Life with my 16 year-old son

Lanny Davis Former Special Counsel to President Bill Clinton
Font Size:

I have been writing this column called “Purple Nation” since the summer of 2008. My purpose was to write about issues and politics that focused on facts, not ideology, and that offered opportunities for mixed “red state-blue state” or “purple” analysis and solutions.

I’ve written hundreds of columns since then — many of them about serious political and substantive topics. But of all the columns I ever wrote, none received more positive comments that spread on the Internet like a virus, it seemed, than the one I wrote in December 2008, titled: “Life With My 10 Year-Old Son.” Clearly I had struck a chord that transcended politics and ideology — everyone who had children seemed to identify with something in that column. You can find it here.

Now on the occasion of Josh’s 16th birthday last week (March 27th), I thought it was time to write a follow-up.

When Josh was 10, we had many conversations with Josh about school, sports, and lots of things. Now when I ask him how his day was at school, he responds:

“Ok.” (Voice very low, of course.)

“Well what happened at school today? Anything interesting?”

“No.” So much for conversation.

Then again, conversation in today’s teenagers seems to be through the fast movement of thumbs on an iPhone texting, or going to Instagram or Twitter. Almost never over the phone.

Of course other things have changed radically with Josh since he was 10 years old, his voice dropped in tone at the age of 13 and 14, and he shot up in height like a twig. Now taller than his dad, his bedroom door is closed, to be opened only after a knock first.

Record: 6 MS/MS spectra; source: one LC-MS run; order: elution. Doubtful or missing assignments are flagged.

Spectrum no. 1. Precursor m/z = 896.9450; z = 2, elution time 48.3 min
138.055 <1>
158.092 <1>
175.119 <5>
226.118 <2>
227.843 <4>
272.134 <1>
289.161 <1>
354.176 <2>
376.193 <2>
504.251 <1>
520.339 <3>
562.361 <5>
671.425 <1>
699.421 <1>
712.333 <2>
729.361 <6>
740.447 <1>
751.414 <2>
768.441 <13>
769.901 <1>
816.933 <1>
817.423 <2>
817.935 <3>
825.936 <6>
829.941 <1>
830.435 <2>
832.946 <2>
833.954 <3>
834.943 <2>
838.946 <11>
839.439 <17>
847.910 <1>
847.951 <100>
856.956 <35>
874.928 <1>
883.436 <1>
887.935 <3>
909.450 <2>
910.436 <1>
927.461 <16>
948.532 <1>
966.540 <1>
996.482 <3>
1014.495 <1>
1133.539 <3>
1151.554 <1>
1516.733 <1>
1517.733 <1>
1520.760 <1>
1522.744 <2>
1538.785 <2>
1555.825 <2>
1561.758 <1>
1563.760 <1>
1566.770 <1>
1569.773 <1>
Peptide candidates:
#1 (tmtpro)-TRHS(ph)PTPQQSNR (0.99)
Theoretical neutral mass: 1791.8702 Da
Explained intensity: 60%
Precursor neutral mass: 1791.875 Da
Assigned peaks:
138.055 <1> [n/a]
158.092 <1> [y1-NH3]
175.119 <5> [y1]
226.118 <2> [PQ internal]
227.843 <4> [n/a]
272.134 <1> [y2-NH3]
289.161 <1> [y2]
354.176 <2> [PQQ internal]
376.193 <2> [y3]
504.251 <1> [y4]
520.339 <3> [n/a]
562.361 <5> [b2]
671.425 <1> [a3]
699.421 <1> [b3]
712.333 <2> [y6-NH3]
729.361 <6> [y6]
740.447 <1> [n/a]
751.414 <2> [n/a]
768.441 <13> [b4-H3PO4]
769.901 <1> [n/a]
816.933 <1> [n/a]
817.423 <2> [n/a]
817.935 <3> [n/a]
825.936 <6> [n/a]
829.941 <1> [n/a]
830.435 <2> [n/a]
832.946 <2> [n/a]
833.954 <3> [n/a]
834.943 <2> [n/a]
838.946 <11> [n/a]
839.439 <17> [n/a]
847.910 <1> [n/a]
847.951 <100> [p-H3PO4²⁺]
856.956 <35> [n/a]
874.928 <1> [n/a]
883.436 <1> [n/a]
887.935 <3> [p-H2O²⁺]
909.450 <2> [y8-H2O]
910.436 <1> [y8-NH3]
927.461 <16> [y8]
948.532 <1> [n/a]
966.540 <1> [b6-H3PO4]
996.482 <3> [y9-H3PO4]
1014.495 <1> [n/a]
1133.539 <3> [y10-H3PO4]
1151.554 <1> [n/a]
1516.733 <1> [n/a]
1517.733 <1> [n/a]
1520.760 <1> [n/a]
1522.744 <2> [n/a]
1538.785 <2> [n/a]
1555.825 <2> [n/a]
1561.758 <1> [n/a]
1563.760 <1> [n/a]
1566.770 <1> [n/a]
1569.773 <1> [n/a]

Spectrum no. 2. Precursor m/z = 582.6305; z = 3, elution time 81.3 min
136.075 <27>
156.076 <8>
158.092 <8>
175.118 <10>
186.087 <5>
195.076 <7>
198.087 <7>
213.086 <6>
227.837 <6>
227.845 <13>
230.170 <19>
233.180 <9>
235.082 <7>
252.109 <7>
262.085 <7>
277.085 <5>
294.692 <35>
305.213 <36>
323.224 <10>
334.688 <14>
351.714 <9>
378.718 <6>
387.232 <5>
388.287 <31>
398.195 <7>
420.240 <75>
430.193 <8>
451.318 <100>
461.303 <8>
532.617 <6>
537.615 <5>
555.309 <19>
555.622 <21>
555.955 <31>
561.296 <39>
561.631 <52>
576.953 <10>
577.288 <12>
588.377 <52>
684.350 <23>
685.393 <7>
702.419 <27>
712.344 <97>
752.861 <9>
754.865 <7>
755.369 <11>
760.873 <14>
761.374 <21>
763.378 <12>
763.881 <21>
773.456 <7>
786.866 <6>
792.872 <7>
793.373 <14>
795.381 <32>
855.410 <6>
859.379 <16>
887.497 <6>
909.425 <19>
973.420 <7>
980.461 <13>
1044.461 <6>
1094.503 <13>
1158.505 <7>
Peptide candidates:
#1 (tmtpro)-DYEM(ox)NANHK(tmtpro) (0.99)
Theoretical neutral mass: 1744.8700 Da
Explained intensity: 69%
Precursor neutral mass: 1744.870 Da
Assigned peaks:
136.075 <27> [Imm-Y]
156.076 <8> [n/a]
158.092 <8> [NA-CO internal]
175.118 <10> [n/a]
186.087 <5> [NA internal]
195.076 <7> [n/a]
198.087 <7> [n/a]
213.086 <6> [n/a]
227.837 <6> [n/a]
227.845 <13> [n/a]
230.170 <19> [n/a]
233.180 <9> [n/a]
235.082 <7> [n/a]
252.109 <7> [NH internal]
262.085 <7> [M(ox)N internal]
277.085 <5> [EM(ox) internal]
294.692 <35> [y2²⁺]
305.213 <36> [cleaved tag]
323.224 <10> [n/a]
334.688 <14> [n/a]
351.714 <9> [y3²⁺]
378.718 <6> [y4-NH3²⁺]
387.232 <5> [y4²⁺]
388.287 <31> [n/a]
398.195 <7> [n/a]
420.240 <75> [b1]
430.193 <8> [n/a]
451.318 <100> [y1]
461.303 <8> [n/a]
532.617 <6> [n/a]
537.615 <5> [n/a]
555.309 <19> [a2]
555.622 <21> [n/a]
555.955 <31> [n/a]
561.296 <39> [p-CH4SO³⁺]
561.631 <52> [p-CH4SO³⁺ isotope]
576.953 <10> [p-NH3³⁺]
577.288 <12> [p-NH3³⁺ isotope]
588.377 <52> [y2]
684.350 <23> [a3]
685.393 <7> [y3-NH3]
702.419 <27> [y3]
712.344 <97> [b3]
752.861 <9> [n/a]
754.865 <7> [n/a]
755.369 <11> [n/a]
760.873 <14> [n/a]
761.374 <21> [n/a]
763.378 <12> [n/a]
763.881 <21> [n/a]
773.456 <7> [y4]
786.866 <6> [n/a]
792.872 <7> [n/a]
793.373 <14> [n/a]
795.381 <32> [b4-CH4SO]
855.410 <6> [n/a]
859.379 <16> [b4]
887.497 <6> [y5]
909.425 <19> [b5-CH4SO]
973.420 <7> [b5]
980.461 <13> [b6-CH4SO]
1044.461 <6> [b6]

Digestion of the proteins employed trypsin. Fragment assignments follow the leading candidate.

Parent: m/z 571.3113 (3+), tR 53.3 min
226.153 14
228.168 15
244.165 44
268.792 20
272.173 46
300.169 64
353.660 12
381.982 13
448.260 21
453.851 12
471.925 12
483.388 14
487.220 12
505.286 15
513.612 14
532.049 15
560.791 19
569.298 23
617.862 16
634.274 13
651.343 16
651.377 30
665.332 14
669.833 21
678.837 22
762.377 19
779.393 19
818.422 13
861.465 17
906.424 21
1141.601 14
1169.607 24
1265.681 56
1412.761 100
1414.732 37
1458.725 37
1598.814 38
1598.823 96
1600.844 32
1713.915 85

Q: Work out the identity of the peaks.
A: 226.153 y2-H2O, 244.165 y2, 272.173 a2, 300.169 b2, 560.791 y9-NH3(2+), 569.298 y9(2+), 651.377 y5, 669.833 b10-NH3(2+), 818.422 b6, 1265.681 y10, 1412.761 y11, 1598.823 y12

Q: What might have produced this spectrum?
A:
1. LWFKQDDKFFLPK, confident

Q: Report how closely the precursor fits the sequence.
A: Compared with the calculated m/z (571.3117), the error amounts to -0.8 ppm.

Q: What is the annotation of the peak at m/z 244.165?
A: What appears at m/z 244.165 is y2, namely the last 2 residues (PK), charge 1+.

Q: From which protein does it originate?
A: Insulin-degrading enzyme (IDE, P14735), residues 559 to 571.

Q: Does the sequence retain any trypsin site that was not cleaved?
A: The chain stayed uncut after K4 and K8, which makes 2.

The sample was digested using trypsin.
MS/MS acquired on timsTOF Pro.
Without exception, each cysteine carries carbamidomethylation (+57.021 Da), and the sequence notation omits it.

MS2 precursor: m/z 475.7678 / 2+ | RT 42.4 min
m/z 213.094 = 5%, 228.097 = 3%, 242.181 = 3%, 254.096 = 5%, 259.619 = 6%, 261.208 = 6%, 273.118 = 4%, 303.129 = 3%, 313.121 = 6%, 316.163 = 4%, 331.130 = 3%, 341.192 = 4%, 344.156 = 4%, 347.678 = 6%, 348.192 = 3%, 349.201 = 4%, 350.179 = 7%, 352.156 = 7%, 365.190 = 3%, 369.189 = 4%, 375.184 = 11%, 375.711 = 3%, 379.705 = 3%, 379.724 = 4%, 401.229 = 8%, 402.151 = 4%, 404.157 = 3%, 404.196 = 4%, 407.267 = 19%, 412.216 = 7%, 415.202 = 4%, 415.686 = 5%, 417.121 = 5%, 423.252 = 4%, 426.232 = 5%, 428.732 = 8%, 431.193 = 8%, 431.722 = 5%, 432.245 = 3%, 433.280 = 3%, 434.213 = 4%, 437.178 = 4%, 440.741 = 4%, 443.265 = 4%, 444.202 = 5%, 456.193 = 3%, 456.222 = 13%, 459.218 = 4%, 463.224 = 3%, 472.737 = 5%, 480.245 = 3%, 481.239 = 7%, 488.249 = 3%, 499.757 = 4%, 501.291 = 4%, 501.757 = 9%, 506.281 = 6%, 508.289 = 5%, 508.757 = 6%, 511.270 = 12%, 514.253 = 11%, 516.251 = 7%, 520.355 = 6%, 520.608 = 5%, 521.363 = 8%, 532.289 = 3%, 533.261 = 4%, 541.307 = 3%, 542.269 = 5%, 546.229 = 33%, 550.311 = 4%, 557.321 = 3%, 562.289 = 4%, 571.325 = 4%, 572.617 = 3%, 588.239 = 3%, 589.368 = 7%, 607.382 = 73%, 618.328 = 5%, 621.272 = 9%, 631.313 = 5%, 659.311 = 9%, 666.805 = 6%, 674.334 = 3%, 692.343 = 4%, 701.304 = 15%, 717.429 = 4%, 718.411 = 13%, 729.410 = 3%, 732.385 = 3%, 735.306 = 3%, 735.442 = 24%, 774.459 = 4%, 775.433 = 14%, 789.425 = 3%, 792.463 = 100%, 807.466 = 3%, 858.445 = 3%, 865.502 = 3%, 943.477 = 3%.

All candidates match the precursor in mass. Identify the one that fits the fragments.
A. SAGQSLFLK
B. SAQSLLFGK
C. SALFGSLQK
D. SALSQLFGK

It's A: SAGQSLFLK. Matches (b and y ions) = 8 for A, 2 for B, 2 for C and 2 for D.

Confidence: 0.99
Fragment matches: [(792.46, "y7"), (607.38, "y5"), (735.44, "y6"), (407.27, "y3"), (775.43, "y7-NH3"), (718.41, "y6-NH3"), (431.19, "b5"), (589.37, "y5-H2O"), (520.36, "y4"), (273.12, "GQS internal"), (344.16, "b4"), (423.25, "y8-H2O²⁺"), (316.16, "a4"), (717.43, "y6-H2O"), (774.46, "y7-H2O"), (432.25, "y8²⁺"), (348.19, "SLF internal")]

I remember one night not too long ago when I picked him up from a friend’s house. It was about 10:30 pm. As I drove towards home, I noticed he was texting on his iPhone at a furious pace. Then suddenly, Josh said:

“Dad: you need to take me to the movie theater.”

“Movie theater?” I asked, in consternation, yet amazed that he had actually said a sentence to me. “It’s 10:30 at night. Josh, what are you thinking?”

Long pause.

“Dad, I am not thinking with my head.”

OMG, he said more than one word to me! That was all I could think. OMG. What does a father do in a situation like this?

I decided to trust him. I dropped him off a block from the theater, he came back to the car 45 minutes later, and nothing else was said. For some reason, I was glad this time for the silence.

Then there was the time I heard Josh listening to rappers such as Jay-Z and Kanye West, I asked him, with some sarcasm and irritation in my voice, “Hey Josh — do you really consider this music?”

“Yes,” he said.

“But,” I said, it’s not music — there is no melody, there is no song.”

He went to the Webster’s Dictionary, looked up with satisfaction, and handed it to me. I read the definition of “music”:   “The science or art of ordering tones in succession, in combination, and in temporal relationships to produce a composition, having unity and continuity.”

I was aghast. There was no word “melody.”

“That’s rap music, dad. You’re wrong, as usual.”

“Wrong as usual”(!!!). As usual? I used to be the smartest guy around to Josh when he was 10. How did I get to be so dumb?

But I knew there was hope. I remembered what my oldest son, Seth, said to me shortly after he turned 21. “You know, dad,” he said, recalling a cartoon I had told him about, which my dad had told me about, “you have gotten a lot smarter the last few years.”

So what if he thinks I am dumb? I know — as do most parents of teenagers in red states and blue states, indeed all over the world — that in a few years, our children will recognize that we have grown smarter over the years … and they will be right. We will have learned from them too. And that’s the way it ought to be, and always has been.

Davis served as special counsel to former President Clinton and is principal in the Washington D.C. law firm of Lanny J. Davis & Associates, and is Executive Vice President of the strategic communications firm, Levick. He is the author of a recently published book, Crisis Tales: Five Rules for Coping with Crises in Business, Politics, and Life (Threshold Editions/Simon and Schuster).